Other Tools and Supplies

Step 1

Trace a circle onto the Sulky Soft & Sheer. You can trace a jar lid or a roll of tape – anything coaster-sized.

circle traced on Sulky Soft & Sheer stabilizer

I forgot to measure my circle before I shipped the finished coasters. I think it was about 3 ¼ inches?

Step 2

Roughly cut around the circle, leaving at least ¼ inch of stabilizer all around the circle. Layer with a scrap of fabric, right sides together, and sew directly on the traced line.

making coasters - circle sewn on stabilizer with pink fabric

Sew all the way around the circle.

Step 3

Trim around the edge, leaving a narrow seam allowance.

making coasters - sewn circle, cut out with pinking shears

I like to use pinking shears so I don’t have to trim notches to remove bulk.

Step 4

Pull the layers apart and cut a small slit in the center of the Sulky Soft & Sheer.

turning a circle of pink fabric right side out

Step 5

Turn the dot right side out through the slit.

Circle of fabric turned right side out with stabilizer backing

Smooth the curved edge and press it flat.

finished circle with neatly turned edges

See? A nice, neat circle with perfectly turned edges.

Step 6

Glue the circle to a scrap of felt using fabric glue stick.

Making Felt Coasters - pink fabric circle glued to a square of grey felt.

Step 7

Using running stitch and a single strand of Sulky Petites 12 wt. Thread, sew the circle to the felt all the way around the edge.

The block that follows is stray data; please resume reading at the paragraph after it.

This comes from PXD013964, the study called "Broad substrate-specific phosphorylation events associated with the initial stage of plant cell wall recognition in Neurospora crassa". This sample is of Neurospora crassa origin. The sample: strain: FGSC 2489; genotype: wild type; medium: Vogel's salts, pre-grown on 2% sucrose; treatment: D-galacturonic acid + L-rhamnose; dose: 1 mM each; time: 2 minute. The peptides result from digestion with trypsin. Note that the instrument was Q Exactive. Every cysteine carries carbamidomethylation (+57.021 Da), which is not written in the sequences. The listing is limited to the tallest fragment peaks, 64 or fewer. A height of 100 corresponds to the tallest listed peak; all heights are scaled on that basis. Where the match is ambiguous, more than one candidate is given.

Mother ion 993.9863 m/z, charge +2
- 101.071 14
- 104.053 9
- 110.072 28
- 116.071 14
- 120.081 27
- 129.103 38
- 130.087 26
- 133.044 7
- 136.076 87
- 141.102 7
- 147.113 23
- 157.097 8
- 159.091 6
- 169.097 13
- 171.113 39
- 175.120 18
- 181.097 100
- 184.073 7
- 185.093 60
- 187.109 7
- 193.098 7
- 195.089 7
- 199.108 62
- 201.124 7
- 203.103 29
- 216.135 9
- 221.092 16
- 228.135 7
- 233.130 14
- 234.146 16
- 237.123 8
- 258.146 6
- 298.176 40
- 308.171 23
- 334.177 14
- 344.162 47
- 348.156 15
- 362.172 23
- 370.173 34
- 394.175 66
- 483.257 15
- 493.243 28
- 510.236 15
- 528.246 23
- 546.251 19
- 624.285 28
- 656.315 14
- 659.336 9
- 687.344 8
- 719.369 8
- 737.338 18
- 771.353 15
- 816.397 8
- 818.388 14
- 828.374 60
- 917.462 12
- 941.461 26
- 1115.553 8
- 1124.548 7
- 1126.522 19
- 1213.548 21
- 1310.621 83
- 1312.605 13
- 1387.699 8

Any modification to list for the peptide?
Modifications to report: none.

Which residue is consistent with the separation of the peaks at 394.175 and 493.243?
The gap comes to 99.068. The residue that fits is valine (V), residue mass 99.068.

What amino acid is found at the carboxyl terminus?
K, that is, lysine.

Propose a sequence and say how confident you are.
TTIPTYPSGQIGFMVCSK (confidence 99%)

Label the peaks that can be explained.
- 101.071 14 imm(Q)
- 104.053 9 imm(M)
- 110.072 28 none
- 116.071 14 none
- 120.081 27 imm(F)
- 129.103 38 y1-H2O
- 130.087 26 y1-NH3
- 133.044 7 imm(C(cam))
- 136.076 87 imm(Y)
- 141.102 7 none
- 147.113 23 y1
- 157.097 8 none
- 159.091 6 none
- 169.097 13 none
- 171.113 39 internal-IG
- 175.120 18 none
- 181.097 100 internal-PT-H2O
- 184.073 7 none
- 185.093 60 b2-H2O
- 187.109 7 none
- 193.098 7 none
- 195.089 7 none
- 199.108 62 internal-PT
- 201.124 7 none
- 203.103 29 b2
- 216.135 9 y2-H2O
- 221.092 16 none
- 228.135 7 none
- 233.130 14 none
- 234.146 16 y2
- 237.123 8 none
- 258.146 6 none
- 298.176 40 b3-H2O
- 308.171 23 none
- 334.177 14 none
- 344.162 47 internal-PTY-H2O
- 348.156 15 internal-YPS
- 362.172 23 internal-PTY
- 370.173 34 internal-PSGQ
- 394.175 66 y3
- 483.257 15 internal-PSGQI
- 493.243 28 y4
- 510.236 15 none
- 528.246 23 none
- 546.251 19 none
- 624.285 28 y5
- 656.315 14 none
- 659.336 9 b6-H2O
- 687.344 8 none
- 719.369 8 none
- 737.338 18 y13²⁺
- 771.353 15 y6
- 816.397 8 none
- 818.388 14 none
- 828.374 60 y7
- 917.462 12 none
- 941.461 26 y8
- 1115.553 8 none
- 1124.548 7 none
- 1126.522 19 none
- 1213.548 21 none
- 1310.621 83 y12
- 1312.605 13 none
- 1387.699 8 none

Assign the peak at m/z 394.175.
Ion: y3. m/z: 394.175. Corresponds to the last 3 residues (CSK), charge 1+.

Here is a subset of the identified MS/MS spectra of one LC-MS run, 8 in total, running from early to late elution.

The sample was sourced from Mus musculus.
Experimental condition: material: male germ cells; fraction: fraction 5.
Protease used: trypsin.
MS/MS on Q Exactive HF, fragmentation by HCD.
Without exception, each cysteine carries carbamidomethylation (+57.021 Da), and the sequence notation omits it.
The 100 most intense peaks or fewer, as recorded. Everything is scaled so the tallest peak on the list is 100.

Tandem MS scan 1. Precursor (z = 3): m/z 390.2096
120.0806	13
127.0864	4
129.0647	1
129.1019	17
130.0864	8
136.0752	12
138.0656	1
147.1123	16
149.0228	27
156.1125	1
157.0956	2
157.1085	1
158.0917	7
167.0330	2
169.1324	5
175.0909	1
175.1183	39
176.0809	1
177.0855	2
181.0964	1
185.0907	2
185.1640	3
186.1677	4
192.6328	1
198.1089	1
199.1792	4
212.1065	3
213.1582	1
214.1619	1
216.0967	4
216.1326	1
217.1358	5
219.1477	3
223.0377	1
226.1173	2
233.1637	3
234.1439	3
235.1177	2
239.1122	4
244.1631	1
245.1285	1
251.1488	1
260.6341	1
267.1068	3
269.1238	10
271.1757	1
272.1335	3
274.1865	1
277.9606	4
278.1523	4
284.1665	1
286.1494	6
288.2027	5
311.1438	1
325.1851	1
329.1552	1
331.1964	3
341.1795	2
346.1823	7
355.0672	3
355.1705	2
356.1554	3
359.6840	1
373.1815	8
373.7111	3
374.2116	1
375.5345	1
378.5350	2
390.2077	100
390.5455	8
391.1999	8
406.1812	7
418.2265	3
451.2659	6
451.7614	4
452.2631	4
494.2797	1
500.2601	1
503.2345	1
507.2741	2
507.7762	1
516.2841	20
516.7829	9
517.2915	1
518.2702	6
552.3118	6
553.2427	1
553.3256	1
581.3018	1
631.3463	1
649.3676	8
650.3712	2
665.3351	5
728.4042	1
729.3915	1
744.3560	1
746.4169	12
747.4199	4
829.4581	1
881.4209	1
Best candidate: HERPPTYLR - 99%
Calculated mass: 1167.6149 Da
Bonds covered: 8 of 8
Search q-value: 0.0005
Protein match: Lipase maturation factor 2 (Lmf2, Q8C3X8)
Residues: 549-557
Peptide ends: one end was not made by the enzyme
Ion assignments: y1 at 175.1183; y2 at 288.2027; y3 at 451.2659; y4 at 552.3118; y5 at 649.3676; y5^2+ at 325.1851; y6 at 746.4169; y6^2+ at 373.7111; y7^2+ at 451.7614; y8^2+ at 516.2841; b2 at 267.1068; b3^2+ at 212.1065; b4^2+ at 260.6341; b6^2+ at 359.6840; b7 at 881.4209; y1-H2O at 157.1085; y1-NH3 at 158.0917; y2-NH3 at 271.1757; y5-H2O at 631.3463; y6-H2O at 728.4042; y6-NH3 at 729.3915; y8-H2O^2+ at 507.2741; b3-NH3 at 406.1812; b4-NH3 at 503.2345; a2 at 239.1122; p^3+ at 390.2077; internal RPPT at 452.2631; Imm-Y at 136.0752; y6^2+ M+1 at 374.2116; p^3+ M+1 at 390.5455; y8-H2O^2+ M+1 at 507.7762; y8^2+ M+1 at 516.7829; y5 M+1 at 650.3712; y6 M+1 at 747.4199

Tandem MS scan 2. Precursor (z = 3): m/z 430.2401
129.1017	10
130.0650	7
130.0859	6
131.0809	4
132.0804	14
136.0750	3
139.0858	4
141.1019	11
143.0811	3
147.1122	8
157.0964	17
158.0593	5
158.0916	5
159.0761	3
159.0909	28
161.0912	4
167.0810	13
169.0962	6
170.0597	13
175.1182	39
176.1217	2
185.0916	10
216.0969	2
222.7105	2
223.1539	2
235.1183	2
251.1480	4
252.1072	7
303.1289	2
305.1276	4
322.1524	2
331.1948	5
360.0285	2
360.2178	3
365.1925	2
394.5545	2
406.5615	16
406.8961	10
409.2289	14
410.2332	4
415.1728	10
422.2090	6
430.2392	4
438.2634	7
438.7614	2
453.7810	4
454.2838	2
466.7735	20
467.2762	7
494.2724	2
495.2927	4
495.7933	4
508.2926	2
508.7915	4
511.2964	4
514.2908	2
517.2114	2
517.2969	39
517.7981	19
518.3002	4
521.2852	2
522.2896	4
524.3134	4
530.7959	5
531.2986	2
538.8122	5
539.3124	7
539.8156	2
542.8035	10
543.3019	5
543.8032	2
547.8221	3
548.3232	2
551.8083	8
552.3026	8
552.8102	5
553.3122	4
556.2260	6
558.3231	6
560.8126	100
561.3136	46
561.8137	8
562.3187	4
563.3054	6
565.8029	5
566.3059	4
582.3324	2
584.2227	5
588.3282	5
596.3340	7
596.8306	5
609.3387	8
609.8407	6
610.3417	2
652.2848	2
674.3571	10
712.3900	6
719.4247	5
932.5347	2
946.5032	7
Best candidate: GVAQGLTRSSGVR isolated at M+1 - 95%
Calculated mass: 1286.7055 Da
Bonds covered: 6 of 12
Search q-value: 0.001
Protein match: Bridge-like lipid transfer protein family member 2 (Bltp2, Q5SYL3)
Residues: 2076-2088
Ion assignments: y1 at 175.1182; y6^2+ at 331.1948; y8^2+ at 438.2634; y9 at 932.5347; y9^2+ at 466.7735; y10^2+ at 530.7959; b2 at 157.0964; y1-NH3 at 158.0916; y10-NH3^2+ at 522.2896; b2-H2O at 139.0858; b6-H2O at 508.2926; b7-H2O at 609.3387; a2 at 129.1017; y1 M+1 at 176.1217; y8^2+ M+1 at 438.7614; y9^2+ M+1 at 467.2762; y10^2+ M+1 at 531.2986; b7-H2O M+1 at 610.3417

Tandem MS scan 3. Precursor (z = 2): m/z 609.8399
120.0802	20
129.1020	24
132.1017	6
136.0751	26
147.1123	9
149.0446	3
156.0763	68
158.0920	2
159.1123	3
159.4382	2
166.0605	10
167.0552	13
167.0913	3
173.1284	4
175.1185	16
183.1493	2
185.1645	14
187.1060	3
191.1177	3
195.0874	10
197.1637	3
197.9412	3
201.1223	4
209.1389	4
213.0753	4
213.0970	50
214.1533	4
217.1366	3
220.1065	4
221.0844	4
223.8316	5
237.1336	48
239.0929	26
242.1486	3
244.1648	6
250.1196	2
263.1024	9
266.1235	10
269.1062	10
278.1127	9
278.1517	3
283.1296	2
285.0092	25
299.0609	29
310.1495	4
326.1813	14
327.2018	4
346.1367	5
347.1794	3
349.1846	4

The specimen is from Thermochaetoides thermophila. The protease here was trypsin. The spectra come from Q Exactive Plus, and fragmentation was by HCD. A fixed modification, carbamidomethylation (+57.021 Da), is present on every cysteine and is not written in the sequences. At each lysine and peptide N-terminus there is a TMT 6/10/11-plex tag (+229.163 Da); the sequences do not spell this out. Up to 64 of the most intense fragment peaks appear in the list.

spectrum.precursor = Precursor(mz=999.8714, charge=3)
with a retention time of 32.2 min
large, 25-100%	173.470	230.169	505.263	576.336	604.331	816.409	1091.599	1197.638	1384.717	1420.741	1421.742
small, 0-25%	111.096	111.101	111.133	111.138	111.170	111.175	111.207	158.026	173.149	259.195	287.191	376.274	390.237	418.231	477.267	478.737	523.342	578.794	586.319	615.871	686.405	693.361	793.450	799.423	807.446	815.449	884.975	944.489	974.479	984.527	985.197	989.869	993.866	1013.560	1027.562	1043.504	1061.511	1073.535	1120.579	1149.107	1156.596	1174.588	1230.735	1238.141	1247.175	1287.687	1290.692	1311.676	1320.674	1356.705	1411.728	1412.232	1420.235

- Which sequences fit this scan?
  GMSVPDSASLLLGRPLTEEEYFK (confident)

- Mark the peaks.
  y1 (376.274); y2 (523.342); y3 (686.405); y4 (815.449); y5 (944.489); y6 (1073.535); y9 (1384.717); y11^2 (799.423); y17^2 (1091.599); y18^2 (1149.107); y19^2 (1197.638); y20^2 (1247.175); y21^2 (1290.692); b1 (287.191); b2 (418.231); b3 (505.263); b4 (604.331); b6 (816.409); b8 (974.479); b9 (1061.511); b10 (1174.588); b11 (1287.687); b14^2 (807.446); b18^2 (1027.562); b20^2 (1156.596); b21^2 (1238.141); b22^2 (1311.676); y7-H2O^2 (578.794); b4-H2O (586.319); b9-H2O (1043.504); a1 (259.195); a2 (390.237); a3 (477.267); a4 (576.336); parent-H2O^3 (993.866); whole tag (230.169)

Making Polkadot Felt Coasters - sewing a pink circle of fabric to grey felt using a running stitch and matching thread.

There’s a video here showing how to embroider running stitch.

Step 8

Once you get all the way around the outside edge, start spiraling in to the center of the circle.

Making Polkadot Felt Coasters - stitching a pink circle down to grey felt using running stitch

Step 9

Using a glue stick, glue a second layer of felt to the back of the first.

Making polkadot felt coasters - almost finished.

Step 10

Cut out the final coaster circle through both layers of felt at the same time for a perfectly even edge.

making polkadot felt coasters - almost finished

Cut just a little bit beyond the edge of the fabric dot so that you can see the felt color around the edge.

Step 11

Using running stitch and a single strand of Sulky Petites 12 wt. Thread to match the felt, sew the felt edges together.

close up image of Big Stitch Felt Coasters, showing the detail of the stitching

Finished! Now make more in every color of the rainbow.

Felt polkadot coaters made with big stitch quilting

Pretty, pretty big stitch felt coasters!

Happy stitching!

Try my new embroidery book! Over 500 fun motifs – all embroidered using the easiest, most basic stitches. Get the book here.